Volkswagen of America lied about rebranding to “Voltswagen” in an effort to draw attention to the lone electric vehicle it’s currently selling in the United States, Reuters and The Wall Street Journal have reported. It was a marketing stunt done ahead of April Fools’ Day.
This all started when Volkswagen of America “accidentally” published a draft version of a press release announcing the change on Monday, which was first reported by CNBC. The company had declined to comment on the report, and spokesperson Mark Gillies repeatedly declined to say whether the name change was a marketing stunt.
The automaker, which pleaded guilty to deceiving regulators about the true pollution levels of hundreds of thousands of diesel vehicles, then published a press release on Tuesday morning saying the change was a “public declaration of the company’s future-forward investment in e-mobility.” The company said the “Voltswagen” branding would be on all of its EVs going forward.
Volkswagen of America is now expected to reveal on Wednesday that the name change was a stunt, according to Reuters. The larger Volkswagen Group declined to comment.
“We have said, from the beginning of our shift to an electric future, that we will build EVs for the millions, not just millionaires,” CEO of Volkswagen of America Scott Keogh proudly boasted in the press release, which, at publication time, remained on the company’s website. “This name change signifies a nod to our past as the peoples’ car and our firm belief that our future is in being the peoples’ electric car.”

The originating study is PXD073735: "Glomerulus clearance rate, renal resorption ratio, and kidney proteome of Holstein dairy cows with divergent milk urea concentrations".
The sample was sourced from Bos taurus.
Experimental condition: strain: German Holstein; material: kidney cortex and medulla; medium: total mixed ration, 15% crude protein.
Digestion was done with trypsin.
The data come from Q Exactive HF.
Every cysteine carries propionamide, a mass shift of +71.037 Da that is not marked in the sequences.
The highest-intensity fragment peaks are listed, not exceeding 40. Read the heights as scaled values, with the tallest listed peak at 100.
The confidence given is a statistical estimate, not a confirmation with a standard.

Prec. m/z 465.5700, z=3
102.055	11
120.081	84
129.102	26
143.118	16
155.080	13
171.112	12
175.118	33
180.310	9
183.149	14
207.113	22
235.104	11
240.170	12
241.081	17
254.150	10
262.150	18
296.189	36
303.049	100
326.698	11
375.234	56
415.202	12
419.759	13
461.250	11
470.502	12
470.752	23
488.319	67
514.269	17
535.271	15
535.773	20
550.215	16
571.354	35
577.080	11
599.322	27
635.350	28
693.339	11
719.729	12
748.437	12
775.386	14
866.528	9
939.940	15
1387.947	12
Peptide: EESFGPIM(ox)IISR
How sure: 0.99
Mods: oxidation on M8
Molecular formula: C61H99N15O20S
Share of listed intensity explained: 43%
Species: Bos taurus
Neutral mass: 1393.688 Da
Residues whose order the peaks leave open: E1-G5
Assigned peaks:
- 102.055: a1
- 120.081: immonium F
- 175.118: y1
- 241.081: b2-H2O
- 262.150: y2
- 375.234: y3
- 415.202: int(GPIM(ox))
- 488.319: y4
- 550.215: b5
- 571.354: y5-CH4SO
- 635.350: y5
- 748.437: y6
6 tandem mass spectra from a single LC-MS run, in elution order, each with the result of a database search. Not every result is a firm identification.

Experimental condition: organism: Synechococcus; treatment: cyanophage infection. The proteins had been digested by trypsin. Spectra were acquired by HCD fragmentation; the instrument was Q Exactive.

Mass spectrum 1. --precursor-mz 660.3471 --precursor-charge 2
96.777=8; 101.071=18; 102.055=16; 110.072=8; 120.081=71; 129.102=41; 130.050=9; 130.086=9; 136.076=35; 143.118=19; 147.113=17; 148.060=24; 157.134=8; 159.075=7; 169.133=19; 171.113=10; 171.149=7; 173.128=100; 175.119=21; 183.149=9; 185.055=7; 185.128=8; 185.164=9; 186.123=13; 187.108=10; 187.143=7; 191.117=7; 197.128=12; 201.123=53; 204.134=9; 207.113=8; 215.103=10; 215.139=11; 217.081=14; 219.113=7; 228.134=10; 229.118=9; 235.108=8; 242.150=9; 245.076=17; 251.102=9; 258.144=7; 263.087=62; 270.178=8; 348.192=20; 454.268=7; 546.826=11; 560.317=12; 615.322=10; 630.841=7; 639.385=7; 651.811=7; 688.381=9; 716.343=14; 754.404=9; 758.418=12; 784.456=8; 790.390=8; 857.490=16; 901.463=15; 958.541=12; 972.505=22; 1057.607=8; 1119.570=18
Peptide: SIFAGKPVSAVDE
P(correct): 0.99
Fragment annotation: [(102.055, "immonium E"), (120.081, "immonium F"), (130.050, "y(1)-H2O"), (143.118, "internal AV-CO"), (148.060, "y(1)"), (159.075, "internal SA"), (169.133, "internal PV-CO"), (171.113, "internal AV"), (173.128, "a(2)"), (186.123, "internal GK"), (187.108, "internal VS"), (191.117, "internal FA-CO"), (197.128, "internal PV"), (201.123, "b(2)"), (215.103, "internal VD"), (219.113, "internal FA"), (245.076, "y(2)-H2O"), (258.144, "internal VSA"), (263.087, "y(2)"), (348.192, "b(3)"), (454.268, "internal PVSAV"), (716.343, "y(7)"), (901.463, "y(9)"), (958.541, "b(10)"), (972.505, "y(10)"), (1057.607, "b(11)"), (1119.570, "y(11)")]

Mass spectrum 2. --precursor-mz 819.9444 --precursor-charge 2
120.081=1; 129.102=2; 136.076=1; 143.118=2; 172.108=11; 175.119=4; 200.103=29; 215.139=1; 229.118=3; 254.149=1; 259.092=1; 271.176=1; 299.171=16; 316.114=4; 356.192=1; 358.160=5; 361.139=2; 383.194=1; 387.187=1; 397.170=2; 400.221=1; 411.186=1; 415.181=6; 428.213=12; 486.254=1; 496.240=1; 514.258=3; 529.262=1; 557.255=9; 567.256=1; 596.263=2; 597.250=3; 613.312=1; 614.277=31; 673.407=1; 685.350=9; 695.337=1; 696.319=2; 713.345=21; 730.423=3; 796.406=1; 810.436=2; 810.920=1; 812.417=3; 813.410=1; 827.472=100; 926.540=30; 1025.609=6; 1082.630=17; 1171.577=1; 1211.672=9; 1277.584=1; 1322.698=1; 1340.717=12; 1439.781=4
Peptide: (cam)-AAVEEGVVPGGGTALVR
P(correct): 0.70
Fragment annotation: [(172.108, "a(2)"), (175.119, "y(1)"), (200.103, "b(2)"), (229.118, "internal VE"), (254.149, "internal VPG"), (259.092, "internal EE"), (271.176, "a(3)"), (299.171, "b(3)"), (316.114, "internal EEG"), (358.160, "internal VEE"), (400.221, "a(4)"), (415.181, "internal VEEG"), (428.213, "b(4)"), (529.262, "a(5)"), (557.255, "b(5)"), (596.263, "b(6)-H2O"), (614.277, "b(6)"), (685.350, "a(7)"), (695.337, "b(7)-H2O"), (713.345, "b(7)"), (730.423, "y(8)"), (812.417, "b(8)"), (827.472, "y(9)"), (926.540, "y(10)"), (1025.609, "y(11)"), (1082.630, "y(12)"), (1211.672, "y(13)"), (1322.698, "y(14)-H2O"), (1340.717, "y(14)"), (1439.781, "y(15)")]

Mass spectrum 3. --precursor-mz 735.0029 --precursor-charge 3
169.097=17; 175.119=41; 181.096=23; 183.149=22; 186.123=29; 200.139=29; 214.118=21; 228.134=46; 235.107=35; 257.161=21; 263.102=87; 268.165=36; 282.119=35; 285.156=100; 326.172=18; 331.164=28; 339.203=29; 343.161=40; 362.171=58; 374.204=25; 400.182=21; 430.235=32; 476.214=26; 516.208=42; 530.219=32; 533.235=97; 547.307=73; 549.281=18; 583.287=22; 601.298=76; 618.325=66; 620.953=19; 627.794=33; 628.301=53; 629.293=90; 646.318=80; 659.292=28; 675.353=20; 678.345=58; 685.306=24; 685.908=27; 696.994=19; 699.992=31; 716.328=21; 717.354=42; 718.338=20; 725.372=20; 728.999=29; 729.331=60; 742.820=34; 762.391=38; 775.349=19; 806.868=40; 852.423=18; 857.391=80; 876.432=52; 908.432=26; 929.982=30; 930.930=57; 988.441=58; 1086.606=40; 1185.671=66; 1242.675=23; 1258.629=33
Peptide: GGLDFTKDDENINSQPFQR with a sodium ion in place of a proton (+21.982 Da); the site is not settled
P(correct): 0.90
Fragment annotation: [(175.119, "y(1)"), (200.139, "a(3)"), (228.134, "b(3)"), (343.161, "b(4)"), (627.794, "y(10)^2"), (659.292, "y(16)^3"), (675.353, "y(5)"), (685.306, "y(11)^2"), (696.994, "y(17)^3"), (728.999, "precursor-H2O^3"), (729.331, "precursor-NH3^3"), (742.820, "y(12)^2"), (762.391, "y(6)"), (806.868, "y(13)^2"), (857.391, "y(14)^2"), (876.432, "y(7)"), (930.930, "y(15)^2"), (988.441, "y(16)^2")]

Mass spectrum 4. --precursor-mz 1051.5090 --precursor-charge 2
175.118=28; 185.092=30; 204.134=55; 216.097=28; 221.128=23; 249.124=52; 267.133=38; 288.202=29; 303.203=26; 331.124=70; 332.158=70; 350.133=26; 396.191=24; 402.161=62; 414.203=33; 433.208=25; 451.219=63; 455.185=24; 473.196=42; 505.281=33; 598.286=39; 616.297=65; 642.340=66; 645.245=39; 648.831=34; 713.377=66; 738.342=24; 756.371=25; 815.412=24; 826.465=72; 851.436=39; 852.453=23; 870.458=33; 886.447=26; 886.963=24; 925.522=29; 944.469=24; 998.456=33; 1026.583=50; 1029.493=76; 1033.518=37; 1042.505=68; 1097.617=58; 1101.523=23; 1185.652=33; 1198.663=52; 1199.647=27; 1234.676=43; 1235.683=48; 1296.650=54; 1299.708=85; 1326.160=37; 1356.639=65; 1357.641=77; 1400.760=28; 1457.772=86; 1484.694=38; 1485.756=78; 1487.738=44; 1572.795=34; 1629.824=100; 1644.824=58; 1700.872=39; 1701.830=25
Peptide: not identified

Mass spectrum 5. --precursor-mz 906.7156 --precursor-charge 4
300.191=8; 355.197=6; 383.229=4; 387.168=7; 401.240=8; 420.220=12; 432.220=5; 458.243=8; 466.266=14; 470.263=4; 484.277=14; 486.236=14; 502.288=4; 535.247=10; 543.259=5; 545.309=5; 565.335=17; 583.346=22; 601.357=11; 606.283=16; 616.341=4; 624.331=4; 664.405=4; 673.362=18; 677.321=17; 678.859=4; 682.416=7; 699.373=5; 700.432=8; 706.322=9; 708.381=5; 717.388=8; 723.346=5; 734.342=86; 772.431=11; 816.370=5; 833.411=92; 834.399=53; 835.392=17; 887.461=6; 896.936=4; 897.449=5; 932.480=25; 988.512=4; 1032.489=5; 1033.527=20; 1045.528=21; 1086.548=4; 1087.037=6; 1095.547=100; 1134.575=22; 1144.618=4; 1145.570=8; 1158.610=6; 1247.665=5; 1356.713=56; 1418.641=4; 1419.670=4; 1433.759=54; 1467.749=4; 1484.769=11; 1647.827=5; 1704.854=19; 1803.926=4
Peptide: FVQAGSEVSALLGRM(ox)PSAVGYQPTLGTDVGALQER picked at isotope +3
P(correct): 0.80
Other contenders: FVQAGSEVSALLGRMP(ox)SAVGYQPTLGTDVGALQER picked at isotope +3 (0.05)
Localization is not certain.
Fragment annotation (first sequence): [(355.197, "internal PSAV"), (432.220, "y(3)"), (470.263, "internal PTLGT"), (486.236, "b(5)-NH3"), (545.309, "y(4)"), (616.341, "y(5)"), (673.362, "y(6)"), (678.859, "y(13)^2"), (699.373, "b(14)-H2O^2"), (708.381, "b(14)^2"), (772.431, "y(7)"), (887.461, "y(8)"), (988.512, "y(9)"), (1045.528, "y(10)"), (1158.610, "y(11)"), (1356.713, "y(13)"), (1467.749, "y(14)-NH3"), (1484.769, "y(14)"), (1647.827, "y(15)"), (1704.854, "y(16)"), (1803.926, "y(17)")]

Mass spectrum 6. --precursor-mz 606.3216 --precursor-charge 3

Volkswagen’s various social media accounts also promoted the lie on Tuesday. The @VW account tweeted an image of the fake “Voltswagen” logo and wrote “66 is an unusual age to change your name.” That’s a nod to the age of the American subsidiary — not the larger Volkswagen Group, which was founded in the 1930s before it became part of the Nazi war machine.
Volkswagen of America so straightforwardly represented the name change as real that it was reported by The Associated Press, the BBC, and dozens of other outlets, including The Verge. Even Wall Street firm Wedbush published a note about the change.
Volkswagen is at the beginning of an $86 billion push into electric vehicles because it wants to be known as the leader in the space — a strategic shift that, again, was inspired by the fact that the company was caught installing software on its vehicles that was meant to fool regulators into allowing dirty cars on the road. It did not seem completely out of the question that the company would be willing to make such a ridiculous choice; after all, Volkswagen Group CEO Herbert Diess has spent the last few months emulating Tesla CEO Elon Musk, who makes erratic decisions like most people drink water.
But now we know the rebrand was nothing more than another lie from a company that’s become known for something else: lying.